EDITED TO ADD (4/18): If I have any contribution to this, it's to generalize it to security systems and not just to cryptographic algorithms. Because anyone can design a security system that he cannot break, evaluating the security credentials of the designer is an essential aspect of evaluating the system's security.
In this amusing story of a terrorist plotter using pencil-and-paper cryptography instead of actually secure cryptography, there's this great paragraph:
Despite urging by the Yemen-based al Qaida leader Anwar Al Anlaki, Karim also rejected the use of a sophisticated code program called "Mujhaddin Secrets", which implements all the AES candidate cyphers, "because 'kaffirs', or non-believers, know about it so it must be less secure".
Abstract: Tor is a popular low-latency anonymity network. However, Tor does not protect against the exploitation of an insecure application to reveal the IP address of, or trace, a TCP stream. In addition, because of the linkability of Tor streams sent together over a single circuit, tracing one stream sent over a circuit traces them all. Surprisingly, it is unknown whether this linkability allows in practice to trace a significant number of streams originating from secure (i.e., proxied) applications. In this paper, we show that linkability allows us to trace 193% of additional streams, including 27% of HTTP streams possibly originating from ``secure'' browsers. In particular, we traced 9% of Tor streams carried by our instrumented exit nodes. Using BitTorrent as the insecure application, we design two attacks tracing BitTorrent users on Tor. We run these attacks in the wild for 23 days and reveal 10,000 IP addresses of Tor users. Using these IP addresses, we then profile not only the BitTorrent downloads but also the websites visited per country of origin of Tor users. We show that BitTorrent users on Tor are over-represented in some countries as compared to BitTorrent users outside of Tor. By analyzing the type of content downloaded, we then explain the observed behaviors by the higher concentration of pornographic content downloaded at the scale of a country. Finally, we present results suggesting the existence of an underground BitTorrent ecosystem on Tor.
Abstract: Although Voice over IP (VoIP) is rapidly being adopted, its security implications are not yet fully understood. Since VoIP calls may traverse untrusted networks, packets should be encrypted to ensure confidentiality. However, we show that it is possible to identify the phrases spoken within encrypted VoIP calls when the audio is encoded using variable bit rate codecs. To do so, we train a hidden Markov model using only knowledge of the phonetic pronunciations of words, such as those provided by a dictionary, and search packet sequences for instances of specified phrases. Our approach does not require examples of the speaker's voice, or even example recordings of the words that make up the target phrase. We evaluate our techniques on a standard speech recognition corpus containing over 2,000 phonetically rich phrases spoken by 630 distinct speakers from across the continental United States. Our results indicate that we can identify phrases within encrypted calls with an average accuracy of 50%, and with accuracy greater than 90% for some phrases. Clearly, such an attack calls into question the efficacy of current VoIP encryption standards. In addition, we examine the impact of various features of the underlying audio on our performance and discuss methods for mitigation.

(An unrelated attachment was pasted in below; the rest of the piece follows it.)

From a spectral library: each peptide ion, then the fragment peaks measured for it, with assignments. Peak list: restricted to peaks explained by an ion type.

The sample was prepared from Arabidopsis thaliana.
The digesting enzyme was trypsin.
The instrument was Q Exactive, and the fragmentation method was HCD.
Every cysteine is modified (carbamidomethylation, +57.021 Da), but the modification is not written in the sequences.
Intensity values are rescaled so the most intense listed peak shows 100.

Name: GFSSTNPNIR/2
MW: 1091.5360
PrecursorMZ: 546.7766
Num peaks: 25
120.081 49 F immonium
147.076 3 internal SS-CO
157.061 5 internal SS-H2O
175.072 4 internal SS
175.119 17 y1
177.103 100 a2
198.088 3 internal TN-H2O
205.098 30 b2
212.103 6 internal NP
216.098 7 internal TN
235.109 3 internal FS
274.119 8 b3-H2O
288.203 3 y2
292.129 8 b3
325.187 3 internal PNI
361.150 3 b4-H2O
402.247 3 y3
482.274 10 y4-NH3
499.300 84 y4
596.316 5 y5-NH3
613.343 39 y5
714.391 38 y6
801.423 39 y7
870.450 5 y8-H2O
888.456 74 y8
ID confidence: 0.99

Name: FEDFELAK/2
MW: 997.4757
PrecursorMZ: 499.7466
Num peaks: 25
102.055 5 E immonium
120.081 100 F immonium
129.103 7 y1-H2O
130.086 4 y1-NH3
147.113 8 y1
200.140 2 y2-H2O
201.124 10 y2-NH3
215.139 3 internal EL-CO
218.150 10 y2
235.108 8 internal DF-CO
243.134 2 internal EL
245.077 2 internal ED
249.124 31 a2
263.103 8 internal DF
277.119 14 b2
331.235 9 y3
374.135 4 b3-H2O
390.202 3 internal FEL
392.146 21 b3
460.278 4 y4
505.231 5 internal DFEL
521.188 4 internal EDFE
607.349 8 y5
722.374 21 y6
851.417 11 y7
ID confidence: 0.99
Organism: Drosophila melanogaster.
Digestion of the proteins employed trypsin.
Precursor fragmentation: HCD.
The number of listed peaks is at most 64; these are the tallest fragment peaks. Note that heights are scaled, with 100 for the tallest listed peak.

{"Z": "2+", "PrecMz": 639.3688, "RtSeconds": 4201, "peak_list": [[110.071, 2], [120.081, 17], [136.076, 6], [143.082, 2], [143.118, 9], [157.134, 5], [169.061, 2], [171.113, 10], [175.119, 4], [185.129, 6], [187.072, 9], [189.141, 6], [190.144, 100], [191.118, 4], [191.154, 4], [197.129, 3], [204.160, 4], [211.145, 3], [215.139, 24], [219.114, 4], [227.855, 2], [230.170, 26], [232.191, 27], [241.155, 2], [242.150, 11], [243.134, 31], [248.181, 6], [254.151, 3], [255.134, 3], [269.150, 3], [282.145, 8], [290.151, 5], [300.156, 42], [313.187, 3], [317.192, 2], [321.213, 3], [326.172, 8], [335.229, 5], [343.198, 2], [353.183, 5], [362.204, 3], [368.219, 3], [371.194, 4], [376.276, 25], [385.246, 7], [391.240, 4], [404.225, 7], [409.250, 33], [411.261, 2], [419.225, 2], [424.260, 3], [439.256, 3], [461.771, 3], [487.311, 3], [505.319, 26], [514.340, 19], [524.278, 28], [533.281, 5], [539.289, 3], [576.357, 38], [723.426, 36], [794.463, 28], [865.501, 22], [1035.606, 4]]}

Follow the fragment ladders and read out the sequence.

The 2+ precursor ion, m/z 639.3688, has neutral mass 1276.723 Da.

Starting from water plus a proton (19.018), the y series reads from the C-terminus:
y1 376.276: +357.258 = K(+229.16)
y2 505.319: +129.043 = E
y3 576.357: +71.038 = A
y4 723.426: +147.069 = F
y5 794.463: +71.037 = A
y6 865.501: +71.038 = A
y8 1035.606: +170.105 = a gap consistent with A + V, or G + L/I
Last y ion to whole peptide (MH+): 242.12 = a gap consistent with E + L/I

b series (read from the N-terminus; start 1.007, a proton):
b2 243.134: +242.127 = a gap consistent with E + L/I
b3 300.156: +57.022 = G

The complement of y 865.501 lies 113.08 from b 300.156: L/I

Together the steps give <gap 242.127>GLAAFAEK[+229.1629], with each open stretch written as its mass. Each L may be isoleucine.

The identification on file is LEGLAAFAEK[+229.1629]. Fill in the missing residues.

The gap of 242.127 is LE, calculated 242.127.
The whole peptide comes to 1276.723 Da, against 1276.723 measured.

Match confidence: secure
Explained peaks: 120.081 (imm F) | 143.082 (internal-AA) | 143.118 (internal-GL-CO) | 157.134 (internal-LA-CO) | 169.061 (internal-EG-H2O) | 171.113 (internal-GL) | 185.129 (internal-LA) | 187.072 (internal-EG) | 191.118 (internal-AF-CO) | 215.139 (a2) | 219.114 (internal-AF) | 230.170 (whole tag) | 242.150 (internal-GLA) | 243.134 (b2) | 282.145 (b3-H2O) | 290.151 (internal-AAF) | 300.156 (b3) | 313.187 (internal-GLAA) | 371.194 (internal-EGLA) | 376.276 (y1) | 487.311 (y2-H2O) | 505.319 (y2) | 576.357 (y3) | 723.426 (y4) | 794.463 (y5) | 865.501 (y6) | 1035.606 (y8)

A group of students at the Chinese University in Hong Kong have figured out how to store data in bacteria. The article talks about how secure it is, and the students even coined the term "bioencryption," but I don't see any encryption. It's just storage.
They have also developed a three-tier security fence to encode the data, which may come as welcome news to U.S. diplomats, who have seen their thoughts splashed over the Internet thanks to WikiLeaks.
"Bacteria can't be hacked," points out Allen Yu, another student instructor.
"All kinds of computers are vulnerable to electrical failures or data theft. But bacteria are immune from cyber attacks. You can safeguard the information."
The team have even coined a word for this field -- biocryptography -- and the encoding mechanism contains built-in checks to ensure that mutations in some bacterial cells do not corrupt the data as a whole.
Why can't bacteria be hacked? If the storage system is attached to a network, it's just as vulnerable as anything else attached to a network. And if it's disconnected from any network, then it's just as secure as anything else disconnected from a network. The problem the U.S. diplomats had was authorized access to the WikiLeaks cables by someone who decided to leak them. No cryptography helps against that.